Health Care Comparison
To fully understand the health care system in the United States, it is important to compare and contrast it with health care systems in other countries. One of the most common comparison made is between the health care system in the United States and that in Canada; while both have their strengths and weaknesses, a full comparison is necessary before making an evaluation of either.
In the United States, health care looks as follows:
- Is largely privatized
- Individuals can have vastly different coverage amounts
- Access to services are not automatic
- Opportunities to partake in health care benefits are based on where a person lives, how much money the person makes, or who they work for.
In Canada, healthcare is as follows:
- All Canadians are required to be covered by a provincial insurance plan with universal terms for all citizens.
- All patients can utilize the same services on an as-needed basis
- Individuals are not restricted to only certain physicians or facilities in certain areas, as they can be in the United States.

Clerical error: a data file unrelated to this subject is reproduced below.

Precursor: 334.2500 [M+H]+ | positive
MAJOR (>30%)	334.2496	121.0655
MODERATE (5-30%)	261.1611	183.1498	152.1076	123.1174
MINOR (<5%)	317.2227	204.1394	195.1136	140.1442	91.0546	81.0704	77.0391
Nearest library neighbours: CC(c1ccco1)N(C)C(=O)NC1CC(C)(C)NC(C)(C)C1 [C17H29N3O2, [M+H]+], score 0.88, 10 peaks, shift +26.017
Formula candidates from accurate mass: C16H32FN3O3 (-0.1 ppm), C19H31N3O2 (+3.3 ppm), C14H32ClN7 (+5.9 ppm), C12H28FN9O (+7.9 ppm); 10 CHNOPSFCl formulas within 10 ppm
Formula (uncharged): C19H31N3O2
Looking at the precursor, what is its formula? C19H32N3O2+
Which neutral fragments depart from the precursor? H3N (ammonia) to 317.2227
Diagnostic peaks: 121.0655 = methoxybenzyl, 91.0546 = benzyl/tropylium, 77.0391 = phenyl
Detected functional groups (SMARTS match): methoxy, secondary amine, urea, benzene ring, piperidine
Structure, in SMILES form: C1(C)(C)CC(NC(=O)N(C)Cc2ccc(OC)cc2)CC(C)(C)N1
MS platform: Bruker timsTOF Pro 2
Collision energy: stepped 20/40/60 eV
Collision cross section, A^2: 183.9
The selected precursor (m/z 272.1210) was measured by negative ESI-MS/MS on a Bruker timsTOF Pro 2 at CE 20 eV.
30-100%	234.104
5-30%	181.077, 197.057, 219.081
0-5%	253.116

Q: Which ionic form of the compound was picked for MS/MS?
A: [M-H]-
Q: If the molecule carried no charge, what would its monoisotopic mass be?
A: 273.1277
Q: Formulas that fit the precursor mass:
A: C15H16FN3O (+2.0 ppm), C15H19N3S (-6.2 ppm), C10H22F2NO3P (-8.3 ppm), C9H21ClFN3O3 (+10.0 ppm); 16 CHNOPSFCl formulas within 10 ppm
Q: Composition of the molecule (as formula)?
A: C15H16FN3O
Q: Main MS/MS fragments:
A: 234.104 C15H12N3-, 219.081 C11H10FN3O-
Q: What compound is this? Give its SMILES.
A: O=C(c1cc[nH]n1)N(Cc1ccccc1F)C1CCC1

- Financial barriers do not exist in Canada as they do in the United States; Canadians will not face astronomical bills for necessary services as many Americans can, and do.
One of the greatest struggles that many identify with the existing health system in Canada is wait times for service. Depending on the study consulted, the percentage of Canadians that experienced a lengthy wait time for an emergency room visit can be anywhere from a few percentage points higher than Americans in the same position to almost double the number of Americans in the same position. Another point of concern is the financial responsibility of individuals that do not utilize the health care system; some might argue that if they do not need extensive medical care, they should not have to contribute as much to the tax funds that provide for the universal coverage for all Canadians. While the Affordable Care Act worked to take the health care system in the United States one step closer to the type of universal coverage found in Canada, there are still stark differences between the two systems.